Cement-Aggregate Ratio
The ratio, by weight or volume, of cement to aggregate.

Cementitious
Having cementing properties.

Cementitious materials
Substances that alone have hydraulic cementing properties (set and harden in the presence of water). Includes: ground granulated blast furnace slag, natural cement, hydraulic hydrated lime, and combinations of these and other materials.

Central Mixer
A stationary concrete mixer from which the fresh concrete is transported to the work.

Central-Mixed Concrete
Concrete that is completely mixed in a stationary mixer from which it is transported to the delivery point.

Chair
See Bar Support

Chalking
A phenomenon of coatings, such as cement paint, manifested by the formation of a loose powder by deterioration of the paint at or just beneath the surface.

Charging
Introducing, feeding, or loading materials into a concrete or mortar mixer, furnace, or other container or receptacle.

Checking
Development of shallow cracks at closely spaced but irregular intervals on the surface of mortar or concrete.

Chipping
Treatment of a hardened concrete surface by chiseling away a portion of material.

Chute
A sloping trough or tube for conducting concrete, cement, aggregate, or other free-flowing materials from a higher to a lower point.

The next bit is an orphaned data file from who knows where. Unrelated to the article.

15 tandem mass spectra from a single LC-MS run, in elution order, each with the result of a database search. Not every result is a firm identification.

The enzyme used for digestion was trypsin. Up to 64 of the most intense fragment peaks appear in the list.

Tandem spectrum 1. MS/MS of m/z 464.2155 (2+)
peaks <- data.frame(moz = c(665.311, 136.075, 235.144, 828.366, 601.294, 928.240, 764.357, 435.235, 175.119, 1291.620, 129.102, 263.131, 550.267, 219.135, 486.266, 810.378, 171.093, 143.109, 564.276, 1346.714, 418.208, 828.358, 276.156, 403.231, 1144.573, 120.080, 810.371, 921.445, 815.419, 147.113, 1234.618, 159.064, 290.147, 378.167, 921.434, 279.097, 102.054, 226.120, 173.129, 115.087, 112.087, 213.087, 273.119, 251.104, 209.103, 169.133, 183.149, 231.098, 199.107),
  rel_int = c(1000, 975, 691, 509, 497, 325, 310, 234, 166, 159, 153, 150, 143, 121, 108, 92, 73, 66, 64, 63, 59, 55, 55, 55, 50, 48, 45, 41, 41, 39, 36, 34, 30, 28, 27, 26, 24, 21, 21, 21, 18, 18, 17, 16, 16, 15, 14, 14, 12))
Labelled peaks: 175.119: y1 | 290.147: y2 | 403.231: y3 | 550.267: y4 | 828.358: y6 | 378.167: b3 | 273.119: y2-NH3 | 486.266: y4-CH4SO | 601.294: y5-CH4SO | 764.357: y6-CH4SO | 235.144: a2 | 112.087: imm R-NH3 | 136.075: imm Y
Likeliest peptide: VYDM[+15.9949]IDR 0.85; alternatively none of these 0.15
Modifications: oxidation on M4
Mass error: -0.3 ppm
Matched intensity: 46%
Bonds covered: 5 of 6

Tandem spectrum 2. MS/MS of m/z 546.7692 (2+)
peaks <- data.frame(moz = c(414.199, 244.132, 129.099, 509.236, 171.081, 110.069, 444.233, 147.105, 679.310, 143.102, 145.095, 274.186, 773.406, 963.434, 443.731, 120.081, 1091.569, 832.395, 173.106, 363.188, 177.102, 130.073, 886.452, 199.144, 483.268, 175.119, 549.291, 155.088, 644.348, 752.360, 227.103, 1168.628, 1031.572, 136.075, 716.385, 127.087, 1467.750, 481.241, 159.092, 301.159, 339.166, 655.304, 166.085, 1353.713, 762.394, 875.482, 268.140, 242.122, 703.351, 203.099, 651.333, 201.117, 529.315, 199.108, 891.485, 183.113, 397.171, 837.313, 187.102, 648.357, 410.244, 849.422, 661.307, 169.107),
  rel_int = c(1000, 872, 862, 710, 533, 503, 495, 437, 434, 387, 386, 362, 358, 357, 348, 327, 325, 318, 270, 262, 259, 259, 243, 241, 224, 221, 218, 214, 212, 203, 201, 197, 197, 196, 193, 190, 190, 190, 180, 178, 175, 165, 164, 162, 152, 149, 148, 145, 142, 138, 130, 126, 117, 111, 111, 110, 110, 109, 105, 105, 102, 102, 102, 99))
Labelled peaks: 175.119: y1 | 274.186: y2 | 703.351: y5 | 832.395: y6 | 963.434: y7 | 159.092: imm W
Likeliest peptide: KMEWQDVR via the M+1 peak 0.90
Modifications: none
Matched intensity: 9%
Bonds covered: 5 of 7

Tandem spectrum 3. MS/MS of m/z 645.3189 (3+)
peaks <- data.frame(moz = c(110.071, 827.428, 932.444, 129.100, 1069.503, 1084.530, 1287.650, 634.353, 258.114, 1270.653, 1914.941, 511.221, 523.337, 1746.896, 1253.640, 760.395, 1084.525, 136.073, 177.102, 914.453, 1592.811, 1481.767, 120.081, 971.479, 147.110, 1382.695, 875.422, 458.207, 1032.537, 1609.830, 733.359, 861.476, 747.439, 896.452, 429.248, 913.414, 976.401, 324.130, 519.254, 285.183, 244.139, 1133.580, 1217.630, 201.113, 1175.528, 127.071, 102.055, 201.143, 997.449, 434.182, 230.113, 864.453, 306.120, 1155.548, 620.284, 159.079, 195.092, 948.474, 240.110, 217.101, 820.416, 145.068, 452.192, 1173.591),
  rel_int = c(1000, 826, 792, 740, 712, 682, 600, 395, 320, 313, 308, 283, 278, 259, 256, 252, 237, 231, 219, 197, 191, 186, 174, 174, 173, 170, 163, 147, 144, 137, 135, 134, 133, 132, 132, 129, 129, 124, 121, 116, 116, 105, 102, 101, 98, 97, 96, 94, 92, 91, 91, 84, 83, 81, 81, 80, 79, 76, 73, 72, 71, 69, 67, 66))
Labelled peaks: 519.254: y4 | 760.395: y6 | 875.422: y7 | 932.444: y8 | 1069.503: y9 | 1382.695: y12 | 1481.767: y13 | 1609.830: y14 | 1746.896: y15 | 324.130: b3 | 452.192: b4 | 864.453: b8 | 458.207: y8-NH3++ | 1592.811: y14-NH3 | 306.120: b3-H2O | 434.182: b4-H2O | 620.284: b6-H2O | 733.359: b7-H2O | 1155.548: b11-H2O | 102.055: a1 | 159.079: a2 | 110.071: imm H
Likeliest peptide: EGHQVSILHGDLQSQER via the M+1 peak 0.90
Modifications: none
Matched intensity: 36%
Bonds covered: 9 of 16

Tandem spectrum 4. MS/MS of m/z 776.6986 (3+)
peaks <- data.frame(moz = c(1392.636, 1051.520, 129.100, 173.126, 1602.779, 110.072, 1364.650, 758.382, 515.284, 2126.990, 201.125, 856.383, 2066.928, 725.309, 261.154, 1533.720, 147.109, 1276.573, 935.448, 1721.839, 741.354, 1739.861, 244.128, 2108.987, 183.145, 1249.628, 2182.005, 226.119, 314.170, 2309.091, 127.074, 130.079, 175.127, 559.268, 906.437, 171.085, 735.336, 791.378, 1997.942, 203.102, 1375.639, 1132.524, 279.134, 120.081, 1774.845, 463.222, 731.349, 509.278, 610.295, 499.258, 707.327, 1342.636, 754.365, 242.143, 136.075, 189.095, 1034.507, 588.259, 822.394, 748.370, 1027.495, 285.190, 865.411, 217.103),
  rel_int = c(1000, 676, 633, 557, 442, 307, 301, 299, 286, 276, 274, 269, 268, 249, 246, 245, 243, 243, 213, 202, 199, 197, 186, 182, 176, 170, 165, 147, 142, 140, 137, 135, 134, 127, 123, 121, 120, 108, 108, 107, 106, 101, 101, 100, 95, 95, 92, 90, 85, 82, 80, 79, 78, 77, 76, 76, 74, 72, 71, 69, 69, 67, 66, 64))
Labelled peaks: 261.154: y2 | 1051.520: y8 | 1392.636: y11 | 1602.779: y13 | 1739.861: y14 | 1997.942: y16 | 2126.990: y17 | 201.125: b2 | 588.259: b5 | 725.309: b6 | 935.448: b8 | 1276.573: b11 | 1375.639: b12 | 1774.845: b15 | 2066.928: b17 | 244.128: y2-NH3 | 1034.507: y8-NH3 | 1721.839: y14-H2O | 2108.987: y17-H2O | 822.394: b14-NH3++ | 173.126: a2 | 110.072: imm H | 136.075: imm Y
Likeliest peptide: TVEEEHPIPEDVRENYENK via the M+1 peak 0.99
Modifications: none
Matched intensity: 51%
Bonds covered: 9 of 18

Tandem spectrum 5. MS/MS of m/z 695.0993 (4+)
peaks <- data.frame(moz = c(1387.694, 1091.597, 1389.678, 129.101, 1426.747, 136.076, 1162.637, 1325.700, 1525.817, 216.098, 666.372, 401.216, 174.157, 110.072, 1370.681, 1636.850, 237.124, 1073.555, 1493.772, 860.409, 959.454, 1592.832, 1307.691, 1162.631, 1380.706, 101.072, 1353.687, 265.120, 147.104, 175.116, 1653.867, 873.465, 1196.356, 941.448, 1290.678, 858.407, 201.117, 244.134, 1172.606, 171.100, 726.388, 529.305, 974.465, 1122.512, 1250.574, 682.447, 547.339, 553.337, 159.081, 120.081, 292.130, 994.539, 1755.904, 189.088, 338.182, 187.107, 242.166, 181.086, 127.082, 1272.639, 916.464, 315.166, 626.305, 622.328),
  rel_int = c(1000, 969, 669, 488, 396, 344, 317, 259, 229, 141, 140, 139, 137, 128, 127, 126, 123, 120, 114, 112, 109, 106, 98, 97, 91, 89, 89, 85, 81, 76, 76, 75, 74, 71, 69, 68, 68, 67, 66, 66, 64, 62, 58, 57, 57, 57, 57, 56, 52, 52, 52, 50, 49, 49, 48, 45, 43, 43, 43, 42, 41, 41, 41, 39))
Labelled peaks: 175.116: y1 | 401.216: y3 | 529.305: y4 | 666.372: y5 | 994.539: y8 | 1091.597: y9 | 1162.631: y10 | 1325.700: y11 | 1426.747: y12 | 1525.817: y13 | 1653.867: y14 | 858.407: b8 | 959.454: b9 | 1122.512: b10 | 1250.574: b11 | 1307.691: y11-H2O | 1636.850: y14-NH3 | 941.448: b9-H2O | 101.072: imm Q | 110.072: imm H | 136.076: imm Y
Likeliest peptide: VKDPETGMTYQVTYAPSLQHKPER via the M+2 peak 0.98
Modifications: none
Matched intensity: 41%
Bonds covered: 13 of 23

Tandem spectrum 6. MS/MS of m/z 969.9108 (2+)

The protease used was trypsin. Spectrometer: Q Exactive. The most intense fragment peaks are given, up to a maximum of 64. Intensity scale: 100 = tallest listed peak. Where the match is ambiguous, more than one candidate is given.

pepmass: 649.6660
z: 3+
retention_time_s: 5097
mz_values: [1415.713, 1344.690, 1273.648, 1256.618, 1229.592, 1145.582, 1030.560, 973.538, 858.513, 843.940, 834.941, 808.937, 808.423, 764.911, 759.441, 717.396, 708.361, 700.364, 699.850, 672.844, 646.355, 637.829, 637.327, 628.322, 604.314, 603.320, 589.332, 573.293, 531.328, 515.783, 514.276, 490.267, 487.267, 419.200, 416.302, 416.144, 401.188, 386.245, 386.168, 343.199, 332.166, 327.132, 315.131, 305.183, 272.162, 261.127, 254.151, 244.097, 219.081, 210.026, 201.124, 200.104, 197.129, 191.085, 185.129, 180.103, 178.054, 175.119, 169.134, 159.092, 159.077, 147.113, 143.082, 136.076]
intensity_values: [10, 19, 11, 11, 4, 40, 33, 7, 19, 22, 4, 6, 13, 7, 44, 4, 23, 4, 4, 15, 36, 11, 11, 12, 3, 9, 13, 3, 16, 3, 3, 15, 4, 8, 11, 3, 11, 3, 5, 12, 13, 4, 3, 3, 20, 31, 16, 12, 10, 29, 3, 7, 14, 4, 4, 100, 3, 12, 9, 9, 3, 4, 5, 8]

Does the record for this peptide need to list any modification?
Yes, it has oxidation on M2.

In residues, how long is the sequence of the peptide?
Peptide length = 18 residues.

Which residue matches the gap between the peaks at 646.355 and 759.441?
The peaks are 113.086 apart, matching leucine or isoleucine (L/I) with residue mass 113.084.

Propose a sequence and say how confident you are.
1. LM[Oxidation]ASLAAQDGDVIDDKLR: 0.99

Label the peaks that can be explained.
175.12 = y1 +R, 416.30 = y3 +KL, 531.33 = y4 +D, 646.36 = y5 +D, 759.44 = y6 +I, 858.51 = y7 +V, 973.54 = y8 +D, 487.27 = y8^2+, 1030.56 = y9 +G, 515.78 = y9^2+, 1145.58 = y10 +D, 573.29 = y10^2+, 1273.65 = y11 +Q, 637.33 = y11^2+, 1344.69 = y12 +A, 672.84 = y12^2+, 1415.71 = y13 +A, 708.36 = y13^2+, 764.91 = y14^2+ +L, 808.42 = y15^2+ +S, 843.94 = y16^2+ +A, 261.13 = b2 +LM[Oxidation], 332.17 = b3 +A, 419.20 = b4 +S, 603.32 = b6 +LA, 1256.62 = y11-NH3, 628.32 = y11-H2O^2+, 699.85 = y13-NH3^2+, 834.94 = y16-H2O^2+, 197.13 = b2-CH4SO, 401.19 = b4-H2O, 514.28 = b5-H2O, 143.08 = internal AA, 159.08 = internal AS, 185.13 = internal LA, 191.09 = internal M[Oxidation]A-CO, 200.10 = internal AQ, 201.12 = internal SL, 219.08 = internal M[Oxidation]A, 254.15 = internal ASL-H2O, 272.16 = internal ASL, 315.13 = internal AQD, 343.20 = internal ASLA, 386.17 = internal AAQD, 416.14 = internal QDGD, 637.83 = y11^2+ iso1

Coarse Aggregate
See Aggregate, Coarse

Coefficient of Thermal Expansion
Change in linear dimension per unit length or change in volume per unit volume per degree of temperature change.

Cohesion Loss
The loss of internal bond within a joint sealant material; noted by a noticeable tear along the surface and through the depth of the sealant.

Cohesiveness
The property of a concrete mix which enables the aggregate particles and cement paste matrix therein to remain in contact with each other during mixing, handling, and placing operations; the 'stick-togetherness' of the concrete at a given slump.

Cold Joint
A discontinuity produced when the concrete surface hardens before the next batch is placed against it.

Cold-Pour Sealant
Joint sealing materials that do not require heating for installation, usually consisting of a base of asphalt or bitumen.

Colloidal Mixer
Grout mixing device that uses a high velocity blade to shear or separate Cementitious particles in order to break surface tension and enable complete contact between the particles and mixing water.

Combined Aggregate Grading
Particle size distribution of a mixture of fine and coarse aggregate.

Compacting Factor
The ratio obtained by dividing the observed weight of concrete which fills a container of standard size and shape when allowed to fall into it under standard conditions of test, by the weight of fully compacted concrete which fills the same container.